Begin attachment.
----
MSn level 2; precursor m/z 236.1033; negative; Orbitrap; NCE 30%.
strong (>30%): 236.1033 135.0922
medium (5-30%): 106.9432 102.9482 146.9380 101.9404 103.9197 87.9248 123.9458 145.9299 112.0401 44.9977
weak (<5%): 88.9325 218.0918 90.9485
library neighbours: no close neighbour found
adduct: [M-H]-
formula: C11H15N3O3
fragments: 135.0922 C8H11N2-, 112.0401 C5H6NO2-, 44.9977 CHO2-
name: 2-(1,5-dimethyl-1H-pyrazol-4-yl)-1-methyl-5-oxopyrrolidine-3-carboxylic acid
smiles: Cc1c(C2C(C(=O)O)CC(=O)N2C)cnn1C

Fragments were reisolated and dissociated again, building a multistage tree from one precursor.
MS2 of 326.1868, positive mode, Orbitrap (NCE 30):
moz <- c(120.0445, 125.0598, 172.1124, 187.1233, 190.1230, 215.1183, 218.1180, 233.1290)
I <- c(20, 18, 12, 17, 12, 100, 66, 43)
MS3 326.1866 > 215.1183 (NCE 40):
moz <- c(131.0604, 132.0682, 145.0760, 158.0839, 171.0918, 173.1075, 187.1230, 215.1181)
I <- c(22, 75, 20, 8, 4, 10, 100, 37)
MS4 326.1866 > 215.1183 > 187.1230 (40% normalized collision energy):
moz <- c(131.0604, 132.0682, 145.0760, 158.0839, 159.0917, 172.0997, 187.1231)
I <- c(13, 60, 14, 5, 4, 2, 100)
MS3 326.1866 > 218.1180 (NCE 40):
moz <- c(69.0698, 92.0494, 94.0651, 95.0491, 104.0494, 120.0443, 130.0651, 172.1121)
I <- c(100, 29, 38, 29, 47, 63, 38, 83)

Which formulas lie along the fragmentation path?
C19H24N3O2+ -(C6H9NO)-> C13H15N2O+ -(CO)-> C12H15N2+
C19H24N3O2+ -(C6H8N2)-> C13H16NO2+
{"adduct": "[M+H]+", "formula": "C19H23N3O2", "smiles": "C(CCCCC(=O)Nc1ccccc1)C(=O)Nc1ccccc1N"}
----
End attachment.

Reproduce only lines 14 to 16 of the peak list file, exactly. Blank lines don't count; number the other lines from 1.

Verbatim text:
I <- c(20, 18, 12, 17, 12, 100, 66, 43)
MS3 326.1866 > 215.1183 (NCE 40):
moz <- c(131.0604, 132.0682, 145.0760, 158.0839, 171.0918, 173.1075, 187.1230, 215.1181)